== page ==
Electronic – Battery life monitor on PIC circuit


I have a small circuit using a PIC18F14F50 microcontroller chip which is logging data into an external EEPROM chip over an i2c interface (which I can then read back later over the USB interface). One sample is recorded every 15 minutes and doesn't need to be particualrly accurately timed.

It's ok if samples are missed or mis-timed while batteries are being changed, but it's not great if the batteries expire and no data is recorded for several days until someone notices.

So I'd like to warn the user when the battery is low in plenty of time for them to replace them. The average current is under 2mA and I'm running in from 3 AA alkaline batteries in series to give 4.5volts so I'd expect them to last quite a number of days.

But I'm wondering how to detect that the battery is low? I presume the voltage will drop as the batteries reache the end of life. I'm thinking that this PIC has a 1.024v reference voltage so I can divide down the supply voltage and feed it to an analogue input and when the divided voltage drops below that trigger a warning.

But I don't know enough about batteries to know how well this will work? And I don't know what voltage to choose that would indicate that perhaps 10-20% battery life is left. Will that even work at all? Is there a better approach?

This doesn't need to be at all accurate, I just want to give a good warning in plenty of time without getting people to disard batteries that still have life left in them.

As my current usage is fairly constant, would a simple timer be reasonable if I can work out how long the batteries last on average and then pick 85% of that time before I give the warning? Or does battery life vary more than that?

Any thoughts would be welcome.

Best Answer

First, let me comment on the timer circuit. This will work, as long as your batteries are all of relatively the same age and kept in the same conditions. In 6 months when you are still using this and your batteries are all 6 months older you will need to update the timer. Functional solution, but not the best one.

You can divide down the voltage for your input with a resistor network that has a high enough voltage not to affect your lifetime(you can use a network that does load, you just replace your batteries more often). There is one catch, you need to Load a battery to see a true value of it's life left. You will find the more loaded a battery is the more the discharge curve looks like a line. It will never be a line, there will still be clear phases, but you can dependably correlate a loaded batteries voltage with your life left.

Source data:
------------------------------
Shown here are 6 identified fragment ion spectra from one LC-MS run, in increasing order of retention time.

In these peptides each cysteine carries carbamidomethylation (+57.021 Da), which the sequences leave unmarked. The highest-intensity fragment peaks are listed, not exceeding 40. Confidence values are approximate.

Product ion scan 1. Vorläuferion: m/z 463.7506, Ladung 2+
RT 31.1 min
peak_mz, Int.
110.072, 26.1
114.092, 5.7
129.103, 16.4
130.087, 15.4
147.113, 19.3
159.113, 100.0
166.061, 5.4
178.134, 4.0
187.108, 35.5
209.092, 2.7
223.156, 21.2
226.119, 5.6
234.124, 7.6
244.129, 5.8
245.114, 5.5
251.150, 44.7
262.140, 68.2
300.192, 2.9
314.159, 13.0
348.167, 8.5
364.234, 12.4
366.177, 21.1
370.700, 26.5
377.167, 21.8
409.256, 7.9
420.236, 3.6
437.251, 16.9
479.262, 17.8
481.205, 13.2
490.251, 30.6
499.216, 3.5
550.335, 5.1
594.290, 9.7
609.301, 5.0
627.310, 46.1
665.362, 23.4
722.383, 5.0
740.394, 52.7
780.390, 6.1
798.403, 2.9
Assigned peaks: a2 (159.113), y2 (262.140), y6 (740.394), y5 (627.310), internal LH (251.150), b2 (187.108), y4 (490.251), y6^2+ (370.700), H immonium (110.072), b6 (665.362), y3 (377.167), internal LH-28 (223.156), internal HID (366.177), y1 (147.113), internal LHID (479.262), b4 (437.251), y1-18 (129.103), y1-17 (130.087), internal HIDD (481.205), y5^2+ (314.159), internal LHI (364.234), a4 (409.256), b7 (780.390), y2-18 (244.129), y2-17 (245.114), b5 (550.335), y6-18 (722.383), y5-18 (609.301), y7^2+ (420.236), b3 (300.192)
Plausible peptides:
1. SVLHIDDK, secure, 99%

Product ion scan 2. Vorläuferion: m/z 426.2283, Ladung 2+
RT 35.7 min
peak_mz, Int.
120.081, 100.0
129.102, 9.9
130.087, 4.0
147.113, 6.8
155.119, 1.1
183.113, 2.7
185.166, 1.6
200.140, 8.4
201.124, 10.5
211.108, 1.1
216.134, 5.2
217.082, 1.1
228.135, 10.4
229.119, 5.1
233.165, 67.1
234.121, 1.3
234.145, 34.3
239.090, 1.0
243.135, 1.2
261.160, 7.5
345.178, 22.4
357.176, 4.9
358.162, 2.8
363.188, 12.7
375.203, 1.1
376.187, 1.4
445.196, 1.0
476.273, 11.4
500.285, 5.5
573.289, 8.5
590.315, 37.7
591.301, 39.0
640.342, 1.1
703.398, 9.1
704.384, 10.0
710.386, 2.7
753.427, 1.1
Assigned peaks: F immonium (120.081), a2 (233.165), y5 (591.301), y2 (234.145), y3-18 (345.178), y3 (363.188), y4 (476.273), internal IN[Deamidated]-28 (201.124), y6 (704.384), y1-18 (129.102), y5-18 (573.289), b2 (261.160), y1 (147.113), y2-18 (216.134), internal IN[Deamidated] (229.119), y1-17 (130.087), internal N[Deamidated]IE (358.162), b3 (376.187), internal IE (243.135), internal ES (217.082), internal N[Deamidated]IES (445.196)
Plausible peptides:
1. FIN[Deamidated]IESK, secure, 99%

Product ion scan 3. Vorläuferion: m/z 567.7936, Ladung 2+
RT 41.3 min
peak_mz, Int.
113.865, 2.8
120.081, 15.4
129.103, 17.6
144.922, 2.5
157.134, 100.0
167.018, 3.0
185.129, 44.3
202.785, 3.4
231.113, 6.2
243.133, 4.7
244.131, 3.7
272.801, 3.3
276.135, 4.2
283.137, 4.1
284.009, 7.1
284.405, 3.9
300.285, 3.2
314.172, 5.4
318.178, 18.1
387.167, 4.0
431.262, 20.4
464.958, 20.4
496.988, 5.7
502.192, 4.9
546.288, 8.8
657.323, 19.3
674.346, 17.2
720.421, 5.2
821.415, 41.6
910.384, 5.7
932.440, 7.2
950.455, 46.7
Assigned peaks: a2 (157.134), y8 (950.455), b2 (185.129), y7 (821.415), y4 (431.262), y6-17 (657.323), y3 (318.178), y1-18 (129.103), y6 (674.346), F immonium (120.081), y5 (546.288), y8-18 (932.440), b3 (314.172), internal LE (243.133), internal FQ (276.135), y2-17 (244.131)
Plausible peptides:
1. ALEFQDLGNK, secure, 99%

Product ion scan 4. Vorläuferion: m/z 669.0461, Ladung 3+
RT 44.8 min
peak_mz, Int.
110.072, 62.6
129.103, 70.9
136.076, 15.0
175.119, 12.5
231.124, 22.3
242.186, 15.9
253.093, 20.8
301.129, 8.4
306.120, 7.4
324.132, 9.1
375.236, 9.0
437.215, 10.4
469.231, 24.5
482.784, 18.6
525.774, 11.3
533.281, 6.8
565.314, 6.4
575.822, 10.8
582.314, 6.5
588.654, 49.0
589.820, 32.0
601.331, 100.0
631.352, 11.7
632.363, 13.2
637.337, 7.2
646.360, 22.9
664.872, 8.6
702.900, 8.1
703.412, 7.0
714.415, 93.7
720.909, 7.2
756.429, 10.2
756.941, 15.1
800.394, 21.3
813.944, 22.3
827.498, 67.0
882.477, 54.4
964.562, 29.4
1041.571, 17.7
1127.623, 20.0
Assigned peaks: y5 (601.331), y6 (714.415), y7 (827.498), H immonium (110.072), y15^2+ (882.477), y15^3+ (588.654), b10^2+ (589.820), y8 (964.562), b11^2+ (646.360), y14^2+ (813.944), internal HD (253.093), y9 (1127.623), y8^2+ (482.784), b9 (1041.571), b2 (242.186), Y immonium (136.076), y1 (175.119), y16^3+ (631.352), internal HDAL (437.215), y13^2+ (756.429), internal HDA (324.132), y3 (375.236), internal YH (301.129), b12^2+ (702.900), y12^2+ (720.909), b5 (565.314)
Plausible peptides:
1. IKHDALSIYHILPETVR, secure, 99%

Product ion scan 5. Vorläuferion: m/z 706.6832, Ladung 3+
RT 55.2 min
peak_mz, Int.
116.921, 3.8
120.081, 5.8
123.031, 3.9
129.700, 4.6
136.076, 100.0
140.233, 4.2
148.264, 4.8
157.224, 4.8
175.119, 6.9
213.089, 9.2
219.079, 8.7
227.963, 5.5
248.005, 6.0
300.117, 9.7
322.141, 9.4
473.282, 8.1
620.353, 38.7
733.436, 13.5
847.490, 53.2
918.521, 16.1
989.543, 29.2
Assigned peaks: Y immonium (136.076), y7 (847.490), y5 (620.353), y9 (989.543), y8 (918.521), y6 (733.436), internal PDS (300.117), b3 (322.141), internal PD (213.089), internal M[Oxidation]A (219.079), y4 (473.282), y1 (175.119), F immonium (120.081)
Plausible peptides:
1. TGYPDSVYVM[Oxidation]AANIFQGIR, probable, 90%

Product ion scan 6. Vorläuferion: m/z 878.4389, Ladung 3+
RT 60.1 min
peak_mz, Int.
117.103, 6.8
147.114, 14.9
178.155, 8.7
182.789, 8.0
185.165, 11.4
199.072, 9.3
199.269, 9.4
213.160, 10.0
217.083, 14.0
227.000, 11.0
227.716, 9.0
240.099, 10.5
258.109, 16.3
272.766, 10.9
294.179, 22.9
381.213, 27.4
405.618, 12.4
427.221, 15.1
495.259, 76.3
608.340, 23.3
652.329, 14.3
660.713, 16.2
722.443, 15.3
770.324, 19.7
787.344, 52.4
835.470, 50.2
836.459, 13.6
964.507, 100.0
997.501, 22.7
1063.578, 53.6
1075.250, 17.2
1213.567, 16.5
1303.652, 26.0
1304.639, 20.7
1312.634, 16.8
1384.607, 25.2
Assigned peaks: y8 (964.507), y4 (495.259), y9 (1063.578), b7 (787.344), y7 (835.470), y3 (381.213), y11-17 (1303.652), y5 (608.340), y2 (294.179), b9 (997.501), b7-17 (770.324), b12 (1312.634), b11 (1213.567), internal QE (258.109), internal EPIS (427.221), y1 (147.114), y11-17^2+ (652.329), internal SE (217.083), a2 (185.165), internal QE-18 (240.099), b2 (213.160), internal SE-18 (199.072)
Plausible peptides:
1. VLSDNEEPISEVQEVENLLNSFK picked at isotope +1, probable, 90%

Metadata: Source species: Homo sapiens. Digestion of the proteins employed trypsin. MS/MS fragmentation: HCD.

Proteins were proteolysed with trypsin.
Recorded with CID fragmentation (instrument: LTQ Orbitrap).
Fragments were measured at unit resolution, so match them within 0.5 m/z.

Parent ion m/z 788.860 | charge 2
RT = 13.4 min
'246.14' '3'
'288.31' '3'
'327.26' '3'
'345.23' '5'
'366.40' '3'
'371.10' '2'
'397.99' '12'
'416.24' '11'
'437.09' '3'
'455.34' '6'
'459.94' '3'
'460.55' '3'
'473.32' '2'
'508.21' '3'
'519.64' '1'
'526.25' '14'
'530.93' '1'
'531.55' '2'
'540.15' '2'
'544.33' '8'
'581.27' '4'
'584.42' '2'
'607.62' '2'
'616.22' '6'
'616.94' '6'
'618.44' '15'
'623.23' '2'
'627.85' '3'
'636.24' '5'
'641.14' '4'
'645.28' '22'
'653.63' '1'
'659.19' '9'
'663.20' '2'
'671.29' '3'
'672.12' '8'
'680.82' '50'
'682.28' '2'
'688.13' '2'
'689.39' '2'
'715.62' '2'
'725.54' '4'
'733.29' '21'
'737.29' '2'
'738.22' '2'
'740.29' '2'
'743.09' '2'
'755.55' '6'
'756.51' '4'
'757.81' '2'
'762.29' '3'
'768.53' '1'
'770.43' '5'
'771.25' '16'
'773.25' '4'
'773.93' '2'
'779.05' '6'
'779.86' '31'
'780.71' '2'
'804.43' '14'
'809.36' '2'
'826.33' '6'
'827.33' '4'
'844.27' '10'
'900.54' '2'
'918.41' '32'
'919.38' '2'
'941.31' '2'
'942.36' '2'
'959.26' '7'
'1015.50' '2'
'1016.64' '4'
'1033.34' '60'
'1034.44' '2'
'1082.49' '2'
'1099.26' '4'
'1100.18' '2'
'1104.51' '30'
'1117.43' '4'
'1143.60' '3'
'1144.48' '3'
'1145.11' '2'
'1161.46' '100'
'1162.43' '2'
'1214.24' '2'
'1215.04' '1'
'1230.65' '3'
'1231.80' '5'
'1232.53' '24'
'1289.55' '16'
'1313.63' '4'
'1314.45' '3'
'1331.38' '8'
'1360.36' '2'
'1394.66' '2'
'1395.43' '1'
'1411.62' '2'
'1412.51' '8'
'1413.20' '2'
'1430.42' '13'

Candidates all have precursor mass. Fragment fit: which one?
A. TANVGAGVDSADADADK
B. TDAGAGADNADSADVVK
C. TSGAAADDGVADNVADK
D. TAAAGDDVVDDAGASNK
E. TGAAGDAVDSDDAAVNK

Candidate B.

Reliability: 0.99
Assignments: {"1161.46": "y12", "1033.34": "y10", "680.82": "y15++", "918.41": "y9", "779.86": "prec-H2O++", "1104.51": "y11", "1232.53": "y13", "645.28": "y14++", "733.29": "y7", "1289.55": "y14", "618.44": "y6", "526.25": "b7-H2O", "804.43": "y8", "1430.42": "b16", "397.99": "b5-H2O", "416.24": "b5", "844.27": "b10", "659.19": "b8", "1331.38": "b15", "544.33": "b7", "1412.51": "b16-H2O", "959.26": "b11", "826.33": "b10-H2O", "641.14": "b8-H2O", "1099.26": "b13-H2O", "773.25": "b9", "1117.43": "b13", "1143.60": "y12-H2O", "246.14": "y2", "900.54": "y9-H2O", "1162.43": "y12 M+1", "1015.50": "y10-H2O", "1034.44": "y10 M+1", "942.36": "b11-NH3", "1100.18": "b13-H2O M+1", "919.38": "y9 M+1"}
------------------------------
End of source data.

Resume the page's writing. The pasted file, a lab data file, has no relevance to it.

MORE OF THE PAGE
If your PIC is on during the measurement you will probably get a decent measurement. Have the pic spend time measuring your battery and look at the resulting voltage curve until your device dies. If the curve stays relatively flat, and then suddenly drops and your batteries die then you will want to use a transistor and load resistor to increase current draw during battery measurements. There is a large amount of information on batteries on battery university. Often microcontrollers fail to pull enough current to get a curve that is sloped the entire way(I have seen this problem with ultra low power uC like MSP430). You will probably be fine with just your PIC running.

Research into AA battery chemistry has fielded some results. It does look like they show pretty flat discharge curves with low currents(<500 mA). This will mean that you will likely want a resistor discharge circuit coupled with a transistor to allow the voltage measurements to be more valuable.

Please forgive me if this was not clear enough. If you comment and questions or suggestions I will update it.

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